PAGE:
Recently, I read an article in the Sunday Observer by one Sibusiso Dlamini titled “A historic sweet victory for mainstream journalists”, surprisingly but the style of writing was that of editor Kenneth Dlamini.
It happened three years ago that an article attacking Eswatini MTN was published by the same newspaper in favour of Swazi Mobile under Sports journalist Sibusiso Masilela's name, one wondered how a sports reporter who was junior at the time authored an article that was addressing the politically motivated competition battle of the two mobile companies, the style of writing was that of Mbongeni Mbingo who was Victor Gamedze’s boy at the time.
Sthofeni will recall that the Management of MTN wrote a hot letter threatening to take legal action against the newspaper and withdraw adverts because it was clear that the editors were used to fight competition battles and some of them were allegedly paid on sidelines to promote Swazi Mobile, shortly after that letter, the newspaper stopped scandalising MTN.
Even though it might be a good idea to introduce the policy as a deterrence measure, it might produce results if it can target the people with authority to publish stories not junior reporters, I am one of those who long took a position that captured and corrupt editors should be made to taste their own medicine.
Even in the case of former Swazi Observer Managing Director Alpheous Nxumalo who was falsely branded HIV positive by the newspaper and subsequently filed a lawsuit against the newspaper, the late Thulani Tfwala was conflicted on the grounds that Nxumalo had previously suspended him with Alec Lushaba and in terms of the Prevention of Corruption Act undeclared conflict of interest amounts to corruption.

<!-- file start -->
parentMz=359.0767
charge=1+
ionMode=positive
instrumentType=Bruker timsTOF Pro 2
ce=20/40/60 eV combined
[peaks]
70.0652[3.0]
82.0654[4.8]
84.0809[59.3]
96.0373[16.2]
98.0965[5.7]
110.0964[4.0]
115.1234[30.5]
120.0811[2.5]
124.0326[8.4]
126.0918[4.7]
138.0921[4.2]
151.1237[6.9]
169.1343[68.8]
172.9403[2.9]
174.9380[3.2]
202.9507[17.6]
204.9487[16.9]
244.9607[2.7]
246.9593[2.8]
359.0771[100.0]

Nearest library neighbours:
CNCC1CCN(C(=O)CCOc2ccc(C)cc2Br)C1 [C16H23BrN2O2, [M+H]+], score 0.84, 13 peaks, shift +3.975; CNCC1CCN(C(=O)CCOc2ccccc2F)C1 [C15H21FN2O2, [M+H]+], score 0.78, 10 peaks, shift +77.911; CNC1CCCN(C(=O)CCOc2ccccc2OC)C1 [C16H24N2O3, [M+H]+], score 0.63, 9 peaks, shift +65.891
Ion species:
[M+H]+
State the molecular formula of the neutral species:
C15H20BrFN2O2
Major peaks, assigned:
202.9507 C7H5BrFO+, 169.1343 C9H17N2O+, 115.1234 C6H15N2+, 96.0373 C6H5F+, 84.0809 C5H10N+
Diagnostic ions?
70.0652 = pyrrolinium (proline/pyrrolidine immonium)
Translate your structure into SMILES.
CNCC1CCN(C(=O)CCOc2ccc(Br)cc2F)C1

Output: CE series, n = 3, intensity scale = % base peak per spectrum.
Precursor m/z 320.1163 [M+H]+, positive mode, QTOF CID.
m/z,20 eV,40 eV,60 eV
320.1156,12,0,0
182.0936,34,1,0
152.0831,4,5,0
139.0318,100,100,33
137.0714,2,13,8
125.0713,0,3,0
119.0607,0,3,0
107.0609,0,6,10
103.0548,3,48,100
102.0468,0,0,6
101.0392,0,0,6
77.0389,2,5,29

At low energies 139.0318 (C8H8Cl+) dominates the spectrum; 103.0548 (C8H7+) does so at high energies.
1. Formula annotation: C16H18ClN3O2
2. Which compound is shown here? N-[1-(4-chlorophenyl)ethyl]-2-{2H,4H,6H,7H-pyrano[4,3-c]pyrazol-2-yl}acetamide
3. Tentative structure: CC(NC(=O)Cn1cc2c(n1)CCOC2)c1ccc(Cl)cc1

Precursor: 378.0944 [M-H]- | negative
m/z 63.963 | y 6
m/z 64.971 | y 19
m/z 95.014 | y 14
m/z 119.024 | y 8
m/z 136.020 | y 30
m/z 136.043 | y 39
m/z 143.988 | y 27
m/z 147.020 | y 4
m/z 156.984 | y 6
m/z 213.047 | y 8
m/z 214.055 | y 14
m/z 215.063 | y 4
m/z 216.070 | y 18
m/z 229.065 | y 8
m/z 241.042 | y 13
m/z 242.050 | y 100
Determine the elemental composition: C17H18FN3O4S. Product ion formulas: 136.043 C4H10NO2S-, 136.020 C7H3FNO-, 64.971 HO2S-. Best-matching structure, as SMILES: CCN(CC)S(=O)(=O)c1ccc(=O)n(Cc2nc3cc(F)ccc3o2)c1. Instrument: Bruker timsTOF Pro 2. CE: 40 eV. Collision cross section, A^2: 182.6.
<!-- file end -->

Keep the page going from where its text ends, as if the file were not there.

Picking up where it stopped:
Therefore, it is unjust for the management to target junior reporters and fine them for loss of revenue, these journalists have no power to decide on the publication of stories, they are sometimes instructed by editors to target people and once those people pay the bribes, the editors come back again and instruct the reporter to drop the story.
The Swazi Observer management and the Board should strictly warn editors against pushing their separate projects using the newspaper to generate their own revenue, alternatively an investigation should be conducted and those found to be receiving monies from the corrupt should be fired.
Corruption in government has rendered this country broke and these editors should take the blame as well, they are no longer writing in the public interest but target individuals like Alpheous Nxumalo who was embarrassed in the whole country after being falsely branded HIV positive, this was done by a seasoned journalist who was unfortunately blinded by the desire to fight his battles using the newspaper thus exposing it to lawsuits.
In conclusion, it is of paramount importance to emphasize that the junior reporters should not be blamed for defamation stories, they are sometimes bullied and threatened with dismissal by the editors if they don’t take instructions, as a result, editors should be held accountable by the company for loss of revenue that resulted from their negligence.
Swaz Observer Board Chairman Sthofeni Ginindza